2 Of 21 Scats Is A Computer Based Area Traffic Management System It Is A Complete Sy 2924876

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SCATS is a computer based area traffic management system. It is a complete system that
includes hardware, software, and a unique control philosophy. The system operates in realtime, adjusting signal timings in response to variations in traffic demand and system capacity.
The purpose of SCATS, as with any area traffic control system, is to control traffic on an area
basis rather than on an individual, uncoordinated intersection basis.
New Generation SCATS
SCATS has been constantly improved and enhanced on a regular basis as new technologies
become available. The SCATS team has responded to the needs of the end-user and has now
released SCATS 6 which provides far more flexibility for the decision maker, the Traffic
Engineer and most importantly the accountant!.
This new generation has moved to a PC platform, has increased the number of intersections
that can be connected to one PC, has improved data collection resources and reporting
facilities along with improved management and monitoring methods.
SCATS 6 can be made available in the following formats with pricing to suit the end-user
based on their needs and budget.
 Full Real Time Traffic Adaptive
 Fixed Time Plans
 Dial In Dial Out
Comparisons are available on request between the old and the new with the improvements too
large to itemise in this brochure. Details are available from the contacts listed on page 12, see
the hyperlink e-mail connection.
SCATS has always been a real time adaptive traffic management system. Nothing has
changed except the recognition of the variety of systems required by traffic engineers in
diverse traffic conditions around the world.
In this brochure SCATS is described in its most functional role, that of a real time, responsive,
adaptive traffic management system. Details of the method of fixed time plan operation are
available on request as well as the Dial In Dial Out system which offers unique remote access
to sites in outlying cities that need to be monitored on a daily basis reducing the need for
constant visits to check operation.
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Adaptive System Copes with Unusual Demand
Adaptive SCATS, unlike “fixed-time” or “semi-responsive” systems, requires no precalculation of composite signal timing plans. Logic and algorithms in the system’s controllers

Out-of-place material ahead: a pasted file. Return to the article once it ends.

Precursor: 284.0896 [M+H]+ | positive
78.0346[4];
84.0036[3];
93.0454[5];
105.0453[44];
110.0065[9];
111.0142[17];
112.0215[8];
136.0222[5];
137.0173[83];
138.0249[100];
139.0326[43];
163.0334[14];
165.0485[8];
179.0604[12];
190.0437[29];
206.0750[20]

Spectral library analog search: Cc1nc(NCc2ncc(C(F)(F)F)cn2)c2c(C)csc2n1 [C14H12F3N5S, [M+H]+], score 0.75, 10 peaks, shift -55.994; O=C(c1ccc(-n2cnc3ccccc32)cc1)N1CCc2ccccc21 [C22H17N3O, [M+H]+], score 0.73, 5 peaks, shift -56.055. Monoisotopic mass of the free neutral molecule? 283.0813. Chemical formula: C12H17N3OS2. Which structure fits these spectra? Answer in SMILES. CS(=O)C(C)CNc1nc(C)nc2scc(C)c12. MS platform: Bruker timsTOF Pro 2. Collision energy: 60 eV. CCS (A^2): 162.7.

and traffic control computer analyse real-time traffic data from vehicle detectors to produce
signal timings which are suitable for the prevailing traffic conditions.
Many other area traffic control systems control the signals on a “fixed-time” basis in which a
series of signal timing plans are brought into operation at certain times of the day. Each plan
determines the timing of individual signals, and the time relationship between signals is precalculated based on previously surveyed traffic conditions.
A “fixed-time” system is generally unable to cope with unpredicted traffic conditions.
SCATS has addressed this problem when releasing SCATS 6 and has improved decision
making capabilities built into the FTP system to compensate for this deficiency in fixed time
No Need To Update Timing Plans
Furthermore, as traffic conditions change with the passage of time, fixed time plans become
outdated. This requires the area to be resurveyed and new signal timing plans calculated every
few years. Experience has shown this procedure to be expensive and to require resources
which are not always readily available.
As a result, the development of new plans is either deferred beyond the useful life of the old
plans or “ad hoc” changes are made to the plans and timetables, usually resulting in suboptimum performance.
More Responsive Control Method Required
The problems of “fixed-time” systems suggest that a technique more responsive to changing
traffic conditions would be more appropriate and more acceptable to the motoring public.
SCATS Offers Real Time Responsiveness
The implementation of a fully responsive system does not, however, mean that the careful
design of each intersection can be avoided. The present state of technology only allows for
the real-time variation of signal timings at the intersections which have been designed to suit
known or anticipated traffic requirements.
A degree of adaptability of the local design to varying traffic requirements can be
accommodated by a system such as SCATS. This is done by providing a variable sequence of
phases and the ability to omit phases or movements from the sequence on a cycle-by-cycle
basis, when there is no demand.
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Four Modes of Operation
SCATS provides for operation of signals in the system under four modes: